Above, we noted that customers want to get the job done quickly and accurately. To pressure test this, consider the following: Are there any goals you have that you like to achieve slowly? Can you achieve them at all if every step you take in the process is inaccurate? Can you think of any successful products that helped customers achieve goals slowly and less accurately than the previous solutions?
“Better” is satisfying the unmet need faster and more accurately than the existing solutions.
To determine if our solution is good enough to invest in, we first identify competitive solutions, measure how quickly and accurately they satisfy the targeted unmet need, and then compare those metrics to the speed and accuracy of our new idea.
The competing solutions aren’t bound to similar products. It’s any product, service or manual solution that customers use to get the job done.
Before Waze launched, customers used Google Maps, traffic reports on the radio, and calling a friend to determine if an alternate route should be taken to unexpected traffic conditions.
If we were to measure the speed and accuracy of Google Maps in this scenario, we would use the product and write out the steps. Remember this is before the app had a feature that would automatically suggest a new route. To determine an alternate route, users had to:
- Drag the route line on the map to a different road
- View the new calculated time to destination
- Compare it to the original route
- Repeat for all variations until the fastest route is found
This took a few seconds to many minutes depending on how many variations the user was willing to try. The real killer here was the accuracy. It was so hard to identify alternate routes that people would stop this well before testing them all. Therefore, the decision to take an alternate route or not was often inaccurate.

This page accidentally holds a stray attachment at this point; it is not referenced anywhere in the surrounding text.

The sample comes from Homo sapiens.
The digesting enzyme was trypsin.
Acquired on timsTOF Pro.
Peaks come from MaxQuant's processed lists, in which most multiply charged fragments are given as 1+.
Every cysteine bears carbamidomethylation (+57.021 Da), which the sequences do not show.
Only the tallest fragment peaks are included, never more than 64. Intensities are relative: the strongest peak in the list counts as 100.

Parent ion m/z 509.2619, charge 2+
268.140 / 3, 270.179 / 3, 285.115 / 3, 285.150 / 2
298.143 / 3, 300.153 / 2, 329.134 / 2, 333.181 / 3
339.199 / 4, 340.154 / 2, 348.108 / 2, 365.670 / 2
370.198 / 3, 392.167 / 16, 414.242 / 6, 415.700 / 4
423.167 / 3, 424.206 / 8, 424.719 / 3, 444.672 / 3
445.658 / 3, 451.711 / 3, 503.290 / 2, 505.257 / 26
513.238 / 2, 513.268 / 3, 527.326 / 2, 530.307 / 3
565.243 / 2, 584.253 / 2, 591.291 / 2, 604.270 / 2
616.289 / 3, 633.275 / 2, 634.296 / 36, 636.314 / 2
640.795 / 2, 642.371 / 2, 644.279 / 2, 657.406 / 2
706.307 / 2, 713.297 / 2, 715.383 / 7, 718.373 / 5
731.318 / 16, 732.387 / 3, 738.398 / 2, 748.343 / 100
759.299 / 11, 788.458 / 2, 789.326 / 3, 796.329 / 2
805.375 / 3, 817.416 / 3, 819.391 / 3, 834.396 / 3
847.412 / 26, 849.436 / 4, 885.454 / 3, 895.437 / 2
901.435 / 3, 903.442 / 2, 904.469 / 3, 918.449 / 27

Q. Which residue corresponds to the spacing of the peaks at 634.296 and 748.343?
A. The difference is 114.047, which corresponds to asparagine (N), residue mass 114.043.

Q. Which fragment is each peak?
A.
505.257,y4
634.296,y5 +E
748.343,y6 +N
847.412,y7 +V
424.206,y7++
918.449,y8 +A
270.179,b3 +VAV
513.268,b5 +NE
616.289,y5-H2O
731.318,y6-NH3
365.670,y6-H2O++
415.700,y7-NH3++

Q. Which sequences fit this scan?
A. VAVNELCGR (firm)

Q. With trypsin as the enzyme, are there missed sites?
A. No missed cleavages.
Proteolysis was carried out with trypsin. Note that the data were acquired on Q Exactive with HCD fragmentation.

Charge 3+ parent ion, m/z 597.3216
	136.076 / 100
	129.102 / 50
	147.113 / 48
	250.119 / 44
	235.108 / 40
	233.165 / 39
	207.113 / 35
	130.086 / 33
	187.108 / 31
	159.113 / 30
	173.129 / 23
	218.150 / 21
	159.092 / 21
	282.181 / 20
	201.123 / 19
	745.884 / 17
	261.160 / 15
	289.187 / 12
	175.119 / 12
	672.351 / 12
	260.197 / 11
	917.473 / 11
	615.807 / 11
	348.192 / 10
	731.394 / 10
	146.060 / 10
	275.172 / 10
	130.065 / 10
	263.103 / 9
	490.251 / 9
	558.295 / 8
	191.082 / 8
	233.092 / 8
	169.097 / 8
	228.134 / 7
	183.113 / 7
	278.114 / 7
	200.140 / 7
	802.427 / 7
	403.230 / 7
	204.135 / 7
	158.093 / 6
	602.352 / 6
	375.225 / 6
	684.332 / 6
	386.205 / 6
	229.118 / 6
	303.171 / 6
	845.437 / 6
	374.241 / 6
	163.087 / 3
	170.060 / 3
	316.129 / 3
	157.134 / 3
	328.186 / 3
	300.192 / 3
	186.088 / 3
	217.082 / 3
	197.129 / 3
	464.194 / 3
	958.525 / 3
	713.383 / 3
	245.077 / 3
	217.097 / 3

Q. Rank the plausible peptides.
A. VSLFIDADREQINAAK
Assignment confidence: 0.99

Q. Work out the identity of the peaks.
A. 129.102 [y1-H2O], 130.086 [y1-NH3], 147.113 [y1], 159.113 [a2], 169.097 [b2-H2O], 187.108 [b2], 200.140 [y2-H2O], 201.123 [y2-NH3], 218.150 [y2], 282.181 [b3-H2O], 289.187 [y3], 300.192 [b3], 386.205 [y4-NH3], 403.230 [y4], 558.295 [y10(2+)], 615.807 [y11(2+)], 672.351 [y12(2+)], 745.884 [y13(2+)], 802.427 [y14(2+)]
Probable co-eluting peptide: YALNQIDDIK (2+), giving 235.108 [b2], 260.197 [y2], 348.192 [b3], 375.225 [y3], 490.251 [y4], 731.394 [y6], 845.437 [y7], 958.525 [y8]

Now, we have speed and accuracy benchmarks: seconds to minutes and inaccurate.
Waze’s auto-suggest feature was automatic and instantaneous, enabling you to determine the alternate route before you had to make a turn. Furthermore, it was more accurate because it calculates the variations for the user.
The trick is that we can measure this idea before building it by determining how fast and accurate it would be if executed perfectly. If we determine it would be less fast and accurate than the leading existing solution, we have learned that the idea is not good enough and not worth investing in, even at an MVP level.
Learning and Measuring Before Building the MVP
At this point in our process, we have:
- Learned the customer needs from our customers
- Measured the unmet needs--problems worth solving
- Learned if our product idea is targeting an unmet need
- Measured the willingness to pay of the customers: is there a market worth targeting?
- Measured the performance of the competitive solutions
- Learned if our solution is better than the existing solutions and can cause people to switch to it if executed well in the build phase.
In short, we have measured and learned before building.
Either you will learn that your idea requires more refinement before its worth building anything, even a prototype, or you will have validated the idea and know which features are critical to include in the MVP.
In both cases, you have not only decreased the cost of a failed idea but you have also decreased the the cost of success.
Now that it’s time to build your MVP, check out this post on how you can integrate jobs-to-be-done and agile workflows.